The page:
another ‘illustration’ perhaps cld be the type of abortion / criminality relationships described by Stephen Levitt for instance (Freakonomics). or th type of relationships described by J.Diamond, i.e. ‘shaping’-type influences to which humans ‘react’ without being fully conscious of the fact that they do, in the sense, here, that whatever action they may take is in no way purposefully nor rationally related / directed towards the forces that are actually shaping (some of) the mass behaviours on a larger scale

having said that, i would agree that, whenever any such reaction-type framework has been identified as sufficiently ‘valid’ by a ‘critical mass’ of people, in those cases where the framework is contemporaneously ‘actionable’, it falls in the hands of the praxeological analysis framework… (at the risk of quickly becoming unactionable in fact, but that’s a different discussion)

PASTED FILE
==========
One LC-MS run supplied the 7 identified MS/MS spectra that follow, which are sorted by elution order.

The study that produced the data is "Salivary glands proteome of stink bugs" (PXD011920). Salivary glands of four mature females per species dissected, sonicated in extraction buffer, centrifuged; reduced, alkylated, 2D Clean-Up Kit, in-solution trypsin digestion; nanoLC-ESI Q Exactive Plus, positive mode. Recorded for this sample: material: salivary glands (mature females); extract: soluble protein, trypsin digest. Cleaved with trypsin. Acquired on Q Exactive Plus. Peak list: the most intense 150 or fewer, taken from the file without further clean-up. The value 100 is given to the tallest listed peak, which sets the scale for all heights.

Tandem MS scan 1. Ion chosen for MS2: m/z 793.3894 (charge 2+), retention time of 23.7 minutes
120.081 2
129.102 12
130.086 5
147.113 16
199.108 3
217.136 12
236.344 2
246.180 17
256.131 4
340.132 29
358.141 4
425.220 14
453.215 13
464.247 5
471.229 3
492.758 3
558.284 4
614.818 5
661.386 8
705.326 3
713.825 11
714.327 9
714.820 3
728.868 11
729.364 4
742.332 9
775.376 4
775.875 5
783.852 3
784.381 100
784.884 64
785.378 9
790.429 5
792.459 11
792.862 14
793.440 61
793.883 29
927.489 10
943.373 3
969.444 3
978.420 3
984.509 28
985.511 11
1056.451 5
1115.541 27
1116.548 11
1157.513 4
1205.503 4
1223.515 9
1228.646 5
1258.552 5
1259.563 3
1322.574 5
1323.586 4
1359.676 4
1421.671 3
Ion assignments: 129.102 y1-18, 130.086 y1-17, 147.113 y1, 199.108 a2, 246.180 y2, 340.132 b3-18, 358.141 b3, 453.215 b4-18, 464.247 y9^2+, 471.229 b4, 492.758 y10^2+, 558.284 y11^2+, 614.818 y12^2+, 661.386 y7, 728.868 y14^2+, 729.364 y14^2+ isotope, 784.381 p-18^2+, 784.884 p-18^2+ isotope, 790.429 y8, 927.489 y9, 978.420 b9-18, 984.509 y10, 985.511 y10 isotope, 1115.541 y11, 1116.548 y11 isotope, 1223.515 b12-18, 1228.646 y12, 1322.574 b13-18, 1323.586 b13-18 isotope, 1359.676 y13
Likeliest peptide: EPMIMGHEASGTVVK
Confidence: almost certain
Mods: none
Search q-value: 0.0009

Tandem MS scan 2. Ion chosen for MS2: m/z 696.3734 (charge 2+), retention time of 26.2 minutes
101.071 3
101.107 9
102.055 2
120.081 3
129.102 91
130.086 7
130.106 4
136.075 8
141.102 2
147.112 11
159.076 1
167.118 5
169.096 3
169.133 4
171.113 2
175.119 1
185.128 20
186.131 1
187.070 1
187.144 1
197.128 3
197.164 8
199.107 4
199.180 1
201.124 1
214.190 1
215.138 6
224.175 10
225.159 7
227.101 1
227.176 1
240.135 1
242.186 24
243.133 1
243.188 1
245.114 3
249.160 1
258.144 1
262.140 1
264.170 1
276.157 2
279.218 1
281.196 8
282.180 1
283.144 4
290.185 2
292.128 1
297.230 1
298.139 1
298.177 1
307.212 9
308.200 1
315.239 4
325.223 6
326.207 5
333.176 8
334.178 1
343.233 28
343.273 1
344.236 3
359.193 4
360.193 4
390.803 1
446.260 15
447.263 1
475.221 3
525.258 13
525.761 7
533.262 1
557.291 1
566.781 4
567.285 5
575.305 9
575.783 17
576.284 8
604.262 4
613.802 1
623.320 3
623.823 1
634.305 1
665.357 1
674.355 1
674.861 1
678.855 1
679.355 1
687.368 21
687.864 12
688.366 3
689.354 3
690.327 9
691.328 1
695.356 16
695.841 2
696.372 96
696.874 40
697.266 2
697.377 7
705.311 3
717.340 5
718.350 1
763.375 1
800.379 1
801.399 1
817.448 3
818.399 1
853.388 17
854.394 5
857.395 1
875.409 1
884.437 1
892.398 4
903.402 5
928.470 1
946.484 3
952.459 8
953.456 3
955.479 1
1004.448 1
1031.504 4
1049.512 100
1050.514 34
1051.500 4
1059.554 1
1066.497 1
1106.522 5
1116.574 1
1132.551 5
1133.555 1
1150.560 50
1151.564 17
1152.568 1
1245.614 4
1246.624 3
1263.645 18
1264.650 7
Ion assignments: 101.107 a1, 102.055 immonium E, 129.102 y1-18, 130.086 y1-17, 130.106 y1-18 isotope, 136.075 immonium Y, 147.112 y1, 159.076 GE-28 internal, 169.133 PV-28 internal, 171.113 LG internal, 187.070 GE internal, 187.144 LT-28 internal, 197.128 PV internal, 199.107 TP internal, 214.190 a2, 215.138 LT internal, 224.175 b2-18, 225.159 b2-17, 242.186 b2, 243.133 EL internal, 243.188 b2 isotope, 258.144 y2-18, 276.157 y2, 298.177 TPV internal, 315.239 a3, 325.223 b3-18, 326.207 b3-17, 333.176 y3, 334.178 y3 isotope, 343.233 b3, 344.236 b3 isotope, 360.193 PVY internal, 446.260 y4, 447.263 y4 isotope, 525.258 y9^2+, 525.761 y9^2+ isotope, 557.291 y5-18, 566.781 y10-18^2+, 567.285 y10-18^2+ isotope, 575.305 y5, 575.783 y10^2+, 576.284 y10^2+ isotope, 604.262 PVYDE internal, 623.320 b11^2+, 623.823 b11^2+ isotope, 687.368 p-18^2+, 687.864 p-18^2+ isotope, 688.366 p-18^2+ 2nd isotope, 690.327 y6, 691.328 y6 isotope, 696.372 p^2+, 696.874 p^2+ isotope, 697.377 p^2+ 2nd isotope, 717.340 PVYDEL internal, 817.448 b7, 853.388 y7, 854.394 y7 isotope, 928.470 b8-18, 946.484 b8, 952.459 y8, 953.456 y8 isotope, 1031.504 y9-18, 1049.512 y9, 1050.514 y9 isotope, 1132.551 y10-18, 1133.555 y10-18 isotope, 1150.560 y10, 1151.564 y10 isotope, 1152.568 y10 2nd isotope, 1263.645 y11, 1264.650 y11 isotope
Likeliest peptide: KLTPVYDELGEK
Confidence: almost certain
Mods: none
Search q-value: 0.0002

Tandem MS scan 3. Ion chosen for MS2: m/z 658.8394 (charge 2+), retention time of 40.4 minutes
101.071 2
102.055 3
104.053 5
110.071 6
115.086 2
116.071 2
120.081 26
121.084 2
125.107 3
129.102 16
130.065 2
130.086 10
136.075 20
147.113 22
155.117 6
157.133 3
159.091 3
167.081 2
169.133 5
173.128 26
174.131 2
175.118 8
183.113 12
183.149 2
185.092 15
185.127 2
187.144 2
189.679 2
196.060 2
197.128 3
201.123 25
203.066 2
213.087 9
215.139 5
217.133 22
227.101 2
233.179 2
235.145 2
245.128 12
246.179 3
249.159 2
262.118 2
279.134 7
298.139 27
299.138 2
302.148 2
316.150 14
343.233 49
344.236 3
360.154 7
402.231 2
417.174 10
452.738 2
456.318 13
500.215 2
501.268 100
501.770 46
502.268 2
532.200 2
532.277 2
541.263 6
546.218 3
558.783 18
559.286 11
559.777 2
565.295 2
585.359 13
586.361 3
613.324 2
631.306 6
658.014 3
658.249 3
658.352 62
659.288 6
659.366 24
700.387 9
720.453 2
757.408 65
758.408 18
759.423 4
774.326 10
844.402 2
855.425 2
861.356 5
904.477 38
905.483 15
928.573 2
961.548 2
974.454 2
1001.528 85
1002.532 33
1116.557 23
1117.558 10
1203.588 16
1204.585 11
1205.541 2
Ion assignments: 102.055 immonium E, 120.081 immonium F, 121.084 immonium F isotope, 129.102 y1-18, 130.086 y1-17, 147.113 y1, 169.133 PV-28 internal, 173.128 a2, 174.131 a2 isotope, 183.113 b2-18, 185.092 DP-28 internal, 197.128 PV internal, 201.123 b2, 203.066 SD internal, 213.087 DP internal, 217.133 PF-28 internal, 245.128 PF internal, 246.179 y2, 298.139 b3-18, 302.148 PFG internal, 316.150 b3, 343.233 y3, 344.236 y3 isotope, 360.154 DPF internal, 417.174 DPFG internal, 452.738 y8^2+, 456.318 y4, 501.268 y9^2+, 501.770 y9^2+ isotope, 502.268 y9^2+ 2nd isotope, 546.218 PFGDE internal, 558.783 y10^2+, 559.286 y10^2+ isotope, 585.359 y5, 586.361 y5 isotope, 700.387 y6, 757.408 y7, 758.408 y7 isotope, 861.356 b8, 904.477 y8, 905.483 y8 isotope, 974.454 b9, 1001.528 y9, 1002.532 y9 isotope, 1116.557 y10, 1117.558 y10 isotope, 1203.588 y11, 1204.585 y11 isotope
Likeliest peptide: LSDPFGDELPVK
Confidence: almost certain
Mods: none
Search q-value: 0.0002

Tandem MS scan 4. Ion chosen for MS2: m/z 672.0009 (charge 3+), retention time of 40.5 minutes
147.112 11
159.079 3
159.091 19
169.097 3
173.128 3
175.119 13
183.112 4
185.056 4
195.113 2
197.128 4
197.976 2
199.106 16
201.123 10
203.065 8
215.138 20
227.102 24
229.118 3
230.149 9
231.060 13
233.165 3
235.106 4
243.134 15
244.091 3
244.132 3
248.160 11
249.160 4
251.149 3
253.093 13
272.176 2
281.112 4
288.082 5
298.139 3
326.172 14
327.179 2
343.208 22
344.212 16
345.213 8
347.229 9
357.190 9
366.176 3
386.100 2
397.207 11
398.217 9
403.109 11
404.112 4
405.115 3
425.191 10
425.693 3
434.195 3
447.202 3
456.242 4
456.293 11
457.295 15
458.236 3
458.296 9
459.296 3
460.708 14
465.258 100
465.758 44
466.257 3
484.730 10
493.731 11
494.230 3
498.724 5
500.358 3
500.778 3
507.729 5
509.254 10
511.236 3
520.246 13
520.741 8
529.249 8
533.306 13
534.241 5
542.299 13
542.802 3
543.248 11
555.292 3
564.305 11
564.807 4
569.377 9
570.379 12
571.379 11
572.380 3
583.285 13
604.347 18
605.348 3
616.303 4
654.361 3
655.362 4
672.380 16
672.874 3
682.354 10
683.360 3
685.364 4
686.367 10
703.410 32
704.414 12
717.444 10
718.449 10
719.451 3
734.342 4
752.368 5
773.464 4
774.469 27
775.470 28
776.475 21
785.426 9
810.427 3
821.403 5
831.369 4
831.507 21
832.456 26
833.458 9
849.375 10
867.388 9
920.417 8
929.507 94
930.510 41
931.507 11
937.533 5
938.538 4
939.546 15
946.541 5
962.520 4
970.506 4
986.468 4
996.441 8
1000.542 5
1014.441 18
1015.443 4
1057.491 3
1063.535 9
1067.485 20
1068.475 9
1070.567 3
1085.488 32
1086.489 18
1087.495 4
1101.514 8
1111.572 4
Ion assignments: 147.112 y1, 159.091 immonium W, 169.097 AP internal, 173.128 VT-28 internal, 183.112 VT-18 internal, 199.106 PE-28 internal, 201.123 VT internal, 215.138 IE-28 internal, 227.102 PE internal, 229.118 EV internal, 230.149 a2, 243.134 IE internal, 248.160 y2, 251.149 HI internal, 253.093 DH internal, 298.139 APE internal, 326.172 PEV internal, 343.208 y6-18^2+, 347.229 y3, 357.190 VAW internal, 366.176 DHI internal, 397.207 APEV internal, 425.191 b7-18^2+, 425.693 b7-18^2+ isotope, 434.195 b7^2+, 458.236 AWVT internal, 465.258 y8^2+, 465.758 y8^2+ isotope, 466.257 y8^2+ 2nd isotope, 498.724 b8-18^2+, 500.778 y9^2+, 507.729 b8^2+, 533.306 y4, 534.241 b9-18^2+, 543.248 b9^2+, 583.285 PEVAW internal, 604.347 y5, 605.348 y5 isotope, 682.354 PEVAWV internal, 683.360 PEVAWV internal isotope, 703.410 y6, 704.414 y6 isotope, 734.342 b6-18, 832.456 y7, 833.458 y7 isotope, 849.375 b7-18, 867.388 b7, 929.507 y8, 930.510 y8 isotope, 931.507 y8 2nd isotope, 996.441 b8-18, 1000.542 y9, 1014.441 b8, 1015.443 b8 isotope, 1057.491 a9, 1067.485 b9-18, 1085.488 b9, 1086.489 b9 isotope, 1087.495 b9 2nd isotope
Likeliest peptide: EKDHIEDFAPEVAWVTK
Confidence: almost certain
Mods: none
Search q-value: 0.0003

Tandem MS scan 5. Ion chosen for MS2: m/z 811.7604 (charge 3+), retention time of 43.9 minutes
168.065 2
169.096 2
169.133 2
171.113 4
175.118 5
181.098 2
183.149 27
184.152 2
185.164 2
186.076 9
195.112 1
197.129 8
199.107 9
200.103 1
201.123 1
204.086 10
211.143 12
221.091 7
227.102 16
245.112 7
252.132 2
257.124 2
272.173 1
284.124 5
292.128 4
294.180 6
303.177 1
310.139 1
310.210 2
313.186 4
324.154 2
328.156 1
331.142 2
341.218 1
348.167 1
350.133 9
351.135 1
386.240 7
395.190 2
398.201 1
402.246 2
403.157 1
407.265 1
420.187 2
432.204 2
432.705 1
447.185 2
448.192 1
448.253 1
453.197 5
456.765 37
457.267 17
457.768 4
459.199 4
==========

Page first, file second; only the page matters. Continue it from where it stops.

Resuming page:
thing is, the distinction is not all down to a law of ‘unintended’ consequences of course, although that is a symptom

“But if you were wondering how at least I view what Mises’s take is on Darwinian evolution and reaction, I’d say he thinks it is way outside the field of economics.”: i think Mises was more ‘reacting’ to the fact that Darwinism was too much the all and everything of his times, and that couldn’t be right either, but let’s not get too philosophical!

nice chatting with you

fabio August 1, 2006 at 8:02 am

i forgot to mention, yes i am familiar with chapter 14, and a few others ;-)